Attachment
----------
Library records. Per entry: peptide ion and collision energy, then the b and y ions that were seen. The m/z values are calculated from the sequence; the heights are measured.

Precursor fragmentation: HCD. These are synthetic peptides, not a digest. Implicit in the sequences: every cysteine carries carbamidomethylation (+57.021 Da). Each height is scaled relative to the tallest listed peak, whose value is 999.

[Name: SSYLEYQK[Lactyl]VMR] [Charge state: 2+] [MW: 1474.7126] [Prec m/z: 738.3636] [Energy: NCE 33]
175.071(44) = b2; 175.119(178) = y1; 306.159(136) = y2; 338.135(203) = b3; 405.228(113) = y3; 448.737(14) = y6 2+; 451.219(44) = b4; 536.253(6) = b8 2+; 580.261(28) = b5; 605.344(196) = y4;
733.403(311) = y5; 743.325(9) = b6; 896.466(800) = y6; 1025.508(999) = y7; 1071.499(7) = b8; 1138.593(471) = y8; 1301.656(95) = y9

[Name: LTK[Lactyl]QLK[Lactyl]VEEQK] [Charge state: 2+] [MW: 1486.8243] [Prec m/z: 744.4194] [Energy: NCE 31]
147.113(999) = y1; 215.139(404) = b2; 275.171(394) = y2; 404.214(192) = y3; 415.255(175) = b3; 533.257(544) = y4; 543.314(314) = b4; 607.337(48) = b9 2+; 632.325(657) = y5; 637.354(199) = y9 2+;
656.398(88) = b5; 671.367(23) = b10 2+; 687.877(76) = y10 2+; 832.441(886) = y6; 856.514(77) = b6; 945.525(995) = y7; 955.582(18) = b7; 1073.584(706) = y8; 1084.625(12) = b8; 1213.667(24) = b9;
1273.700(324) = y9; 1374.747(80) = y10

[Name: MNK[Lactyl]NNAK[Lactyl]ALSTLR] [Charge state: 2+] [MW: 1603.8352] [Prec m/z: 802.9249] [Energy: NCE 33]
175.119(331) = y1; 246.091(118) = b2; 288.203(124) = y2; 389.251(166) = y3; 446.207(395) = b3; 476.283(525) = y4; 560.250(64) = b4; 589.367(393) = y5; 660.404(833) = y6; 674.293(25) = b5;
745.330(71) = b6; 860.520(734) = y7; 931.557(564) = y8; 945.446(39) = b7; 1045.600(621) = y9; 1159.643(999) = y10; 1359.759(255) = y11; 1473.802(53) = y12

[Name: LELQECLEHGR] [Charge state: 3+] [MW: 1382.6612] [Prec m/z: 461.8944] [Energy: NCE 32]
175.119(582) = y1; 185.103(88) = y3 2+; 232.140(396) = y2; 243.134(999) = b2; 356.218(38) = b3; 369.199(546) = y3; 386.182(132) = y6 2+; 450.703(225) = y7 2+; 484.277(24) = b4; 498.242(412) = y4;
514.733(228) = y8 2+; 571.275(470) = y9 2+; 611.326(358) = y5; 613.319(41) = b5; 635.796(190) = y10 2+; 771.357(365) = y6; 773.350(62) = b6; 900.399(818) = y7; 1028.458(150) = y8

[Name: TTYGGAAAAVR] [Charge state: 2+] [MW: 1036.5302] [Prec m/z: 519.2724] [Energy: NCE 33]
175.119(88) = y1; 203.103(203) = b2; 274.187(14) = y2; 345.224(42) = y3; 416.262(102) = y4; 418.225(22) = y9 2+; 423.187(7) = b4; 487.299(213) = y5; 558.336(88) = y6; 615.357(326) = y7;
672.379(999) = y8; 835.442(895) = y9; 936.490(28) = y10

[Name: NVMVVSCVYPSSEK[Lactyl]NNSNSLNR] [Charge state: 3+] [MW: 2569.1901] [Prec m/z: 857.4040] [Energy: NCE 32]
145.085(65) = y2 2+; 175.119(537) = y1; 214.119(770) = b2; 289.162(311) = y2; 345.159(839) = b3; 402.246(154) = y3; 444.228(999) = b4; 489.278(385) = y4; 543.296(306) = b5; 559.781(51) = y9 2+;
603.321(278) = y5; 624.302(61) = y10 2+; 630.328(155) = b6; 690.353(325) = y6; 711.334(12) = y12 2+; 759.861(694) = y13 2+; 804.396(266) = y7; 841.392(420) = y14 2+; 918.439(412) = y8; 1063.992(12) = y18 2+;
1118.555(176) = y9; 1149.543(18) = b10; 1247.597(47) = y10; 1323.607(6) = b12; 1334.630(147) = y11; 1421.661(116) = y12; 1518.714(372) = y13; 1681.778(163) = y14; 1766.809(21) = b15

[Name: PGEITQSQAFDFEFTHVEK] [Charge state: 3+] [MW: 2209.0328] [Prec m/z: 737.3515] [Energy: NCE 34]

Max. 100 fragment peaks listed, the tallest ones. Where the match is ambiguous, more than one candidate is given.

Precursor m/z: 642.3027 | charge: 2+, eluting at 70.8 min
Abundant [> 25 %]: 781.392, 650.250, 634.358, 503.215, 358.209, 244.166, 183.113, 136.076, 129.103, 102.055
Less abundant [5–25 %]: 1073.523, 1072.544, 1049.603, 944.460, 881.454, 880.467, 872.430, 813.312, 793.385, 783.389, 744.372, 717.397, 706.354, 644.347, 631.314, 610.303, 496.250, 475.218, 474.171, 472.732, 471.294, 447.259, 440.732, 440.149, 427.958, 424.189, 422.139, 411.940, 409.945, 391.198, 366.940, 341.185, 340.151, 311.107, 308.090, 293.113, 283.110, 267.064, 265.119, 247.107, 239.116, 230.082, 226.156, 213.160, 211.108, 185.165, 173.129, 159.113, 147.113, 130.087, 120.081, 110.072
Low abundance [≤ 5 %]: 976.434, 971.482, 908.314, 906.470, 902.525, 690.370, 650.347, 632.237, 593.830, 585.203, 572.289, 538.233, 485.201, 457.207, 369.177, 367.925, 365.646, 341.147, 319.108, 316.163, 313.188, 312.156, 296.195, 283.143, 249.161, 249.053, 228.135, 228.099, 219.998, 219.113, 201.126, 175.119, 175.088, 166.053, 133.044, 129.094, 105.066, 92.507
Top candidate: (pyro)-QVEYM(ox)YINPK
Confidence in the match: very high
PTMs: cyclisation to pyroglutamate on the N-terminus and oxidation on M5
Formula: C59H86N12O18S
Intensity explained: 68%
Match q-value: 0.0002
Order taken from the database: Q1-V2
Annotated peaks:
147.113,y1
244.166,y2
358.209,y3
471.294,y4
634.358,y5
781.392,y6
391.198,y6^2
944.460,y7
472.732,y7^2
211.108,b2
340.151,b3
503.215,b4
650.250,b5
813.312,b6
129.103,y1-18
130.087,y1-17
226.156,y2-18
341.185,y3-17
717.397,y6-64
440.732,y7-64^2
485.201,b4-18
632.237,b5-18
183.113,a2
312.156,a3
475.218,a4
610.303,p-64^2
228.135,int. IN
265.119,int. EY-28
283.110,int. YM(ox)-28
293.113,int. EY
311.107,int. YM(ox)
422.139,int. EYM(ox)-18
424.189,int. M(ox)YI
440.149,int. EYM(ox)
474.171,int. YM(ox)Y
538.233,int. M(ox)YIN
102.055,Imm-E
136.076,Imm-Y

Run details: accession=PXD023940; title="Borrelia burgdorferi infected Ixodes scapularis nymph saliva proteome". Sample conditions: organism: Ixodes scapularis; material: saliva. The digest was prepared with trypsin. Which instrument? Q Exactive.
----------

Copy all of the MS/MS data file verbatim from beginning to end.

Library records. Per entry: peptide ion and collision energy, then the b and y ions that were seen. The m/z values are calculated from the sequence; the heights are measured.

Precursor fragmentation: HCD. These are synthetic peptides, not a digest. Implicit in the sequences: every cysteine carries carbamidomethylation (+57.021 Da). Each height is scaled relative to the tallest listed peak, whose value is 999.

[Name: SSYLEYQK[Lactyl]VMR] [Charge state: 2+] [MW: 1474.7126] [Prec m/z: 738.3636] [Energy: NCE 33]
175.071(44) = b2; 175.119(178) = y1; 306.159(136) = y2; 338.135(203) = b3; 405.228(113) = y3; 448.737(14) = y6 2+; 451.219(44) = b4; 536.253(6) = b8 2+; 580.261(28) = b5; 605.344(196) = y4;
733.403(311) = y5; 743.325(9) = b6; 896.466(800) = y6; 1025.508(999) = y7; 1071.499(7) = b8; 1138.593(471) = y8; 1301.656(95) = y9

[Name: LTK[Lactyl]QLK[Lactyl]VEEQK] [Charge state: 2+] [MW: 1486.8243] [Prec m/z: 744.4194] [Energy: NCE 31]
147.113(999) = y1; 215.139(404) = b2; 275.171(394) = y2; 404.214(192) = y3; 415.255(175) = b3; 533.257(544) = y4; 543.314(314) = b4; 607.337(48) = b9 2+; 632.325(657) = y5; 637.354(199) = y9 2+;
656.398(88) = b5; 671.367(23) = b10 2+; 687.877(76) = y10 2+; 832.441(886) = y6; 856.514(77) = b6; 945.525(995) = y7; 955.582(18) = b7; 1073.584(706) = y8; 1084.625(12) = b8; 1213.667(24) = b9;
1273.700(324) = y9; 1374.747(80) = y10

[Name: MNK[Lactyl]NNAK[Lactyl]ALSTLR] [Charge state: 2+] [MW: 1603.8352] [Prec m/z: 802.9249] [Energy: NCE 33]
175.119(331) = y1; 246.091(118) = b2; 288.203(124) = y2; 389.251(166) = y3; 446.207(395) = b3; 476.283(525) = y4; 560.250(64) = b4; 589.367(393) = y5; 660.404(833) = y6; 674.293(25) = b5;
745.330(71) = b6; 860.520(734) = y7; 931.557(564) = y8; 945.446(39) = b7; 1045.600(621) = y9; 1159.643(999) = y10; 1359.759(255) = y11; 1473.802(53) = y12

[Name: LELQECLEHGR] [Charge state: 3+] [MW: 1382.6612] [Prec m/z: 461.8944] [Energy: NCE 32]
175.119(582) = y1; 185.103(88) = y3 2+; 232.140(396) = y2; 243.134(999) = b2; 356.218(38) = b3; 369.199(546) = y3; 386.182(132) = y6 2+; 450.703(225) = y7 2+; 484.277(24) = b4; 498.242(412) = y4;
514.733(228) = y8 2+; 571.275(470) = y9 2+; 611.326(358) = y5; 613.319(41) = b5; 635.796(190) = y10 2+; 771.357(365) = y6; 773.350(62) = b6; 900.399(818) = y7; 1028.458(150) = y8

[Name: TTYGGAAAAVR] [Charge state: 2+] [MW: 1036.5302] [Prec m/z: 519.2724] [Energy: NCE 33]
175.119(88) = y1; 203.103(203) = b2; 274.187(14) = y2; 345.224(42) = y3; 416.262(102) = y4; 418.225(22) = y9 2+; 423.187(7) = b4; 487.299(213) = y5; 558.336(88) = y6; 615.357(326) = y7;
672.379(999) = y8; 835.442(895) = y9; 936.490(28) = y10

[Name: NVMVVSCVYPSSEK[Lactyl]NNSNSLNR] [Charge state: 3+] [MW: 2569.1901] [Prec m/z: 857.4040] [Energy: NCE 32]
145.085(65) = y2 2+; 175.119(537) = y1; 214.119(770) = b2; 289.162(311) = y2; 345.159(839) = b3; 402.246(154) = y3; 444.228(999) = b4; 489.278(385) = y4; 543.296(306) = b5; 559.781(51) = y9 2+;
603.321(278) = y5; 624.302(61) = y10 2+; 630.328(155) = b6; 690.353(325) = y6; 711.334(12) = y12 2+; 759.861(694) = y13 2+; 804.396(266) = y7; 841.392(420) = y14 2+; 918.439(412) = y8; 1063.992(12) = y18 2+;
1118.555(176) = y9; 1149.543(18) = b10; 1247.597(47) = y10; 1323.607(6) = b12; 1334.630(147) = y11; 1421.661(116) = y12; 1518.714(372) = y13; 1681.778(163) = y14; 1766.809(21) = b15

[Name: PGEITQSQAFDFEFTHVEK] [Charge state: 3+] [MW: 2209.0328] [Prec m/z: 737.3515] [Energy: NCE 34]

Max. 100 fragment peaks listed, the tallest ones. Where the match is ambiguous, more than one candidate is given.

Precursor m/z: 642.3027 | charge: 2+, eluting at 70.8 min
Abundant [> 25 %]: 781.392, 650.250, 634.358, 503.215, 358.209, 244.166, 183.113, 136.076, 129.103, 102.055
Less abundant [5–25 %]: 1073.523, 1072.544, 1049.603, 944.460, 881.454, 880.467, 872.430, 813.312, 793.385, 783.389, 744.372, 717.397, 706.354, 644.347, 631.314, 610.303, 496.250, 475.218, 474.171, 472.732, 471.294, 447.259, 440.732, 440.149, 427.958, 424.189, 422.139, 411.940, 409.945, 391.198, 366.940, 341.185, 340.151, 311.107, 308.090, 293.113, 283.110, 267.064, 265.119, 247.107, 239.116, 230.082, 226.156, 213.160, 211.108, 185.165, 173.129, 159.113, 147.113, 130.087, 120.081, 110.072
Low abundance [≤ 5 %]: 976.434, 971.482, 908.314, 906.470, 902.525, 690.370, 650.347, 632.237, 593.830, 585.203, 572.289, 538.233, 485.201, 457.207, 369.177, 367.925, 365.646, 341.147, 319.108, 316.163, 313.188, 312.156, 296.195, 283.143, 249.161, 249.053, 228.135, 228.099, 219.998, 219.113, 201.126, 175.119, 175.088, 166.053, 133.044, 129.094, 105.066, 92.507
Top candidate: (pyro)-QVEYM(ox)YINPK
Confidence in the match: very high
PTMs: cyclisation to pyroglutamate on the N-terminus and oxidation on M5
Formula: C59H86N12O18S
Intensity explained: 68%
Match q-value: 0.0002
Order taken from the database: Q1-V2
Annotated peaks:
147.113,y1
244.166,y2
358.209,y3
471.294,y4
634.358,y5
781.392,y6
391.198,y6^2
944.460,y7
472.732,y7^2
211.108,b2
340.151,b3
503.215,b4
650.250,b5
813.312,b6
129.103,y1-18
130.087,y1-17
226.156,y2-18
341.185,y3-17
717.397,y6-64
440.732,y7-64^2
485.201,b4-18
632.237,b5-18
183.113,a2
312.156,a3
475.218,a4
610.303,p-64^2
228.135,int. IN
265.119,int. EY-28
283.110,int. YM(ox)-28
293.113,int. EY
311.107,int. YM(ox)
422.139,int. EYM(ox)-18
424.189,int. M(ox)YI
440.149,int. EYM(ox)
474.171,int. YM(ox)Y
538.233,int. M(ox)YIN
102.055,Imm-E
136.076,Imm-Y

Run details: accession=PXD023940; title="Borrelia burgdorferi infected Ixodes scapularis nymph saliva proteome". Sample conditions: organism: Ixodes scapularis; material: saliva. The digest was prepared with trypsin. Which instrument? Q Exactive.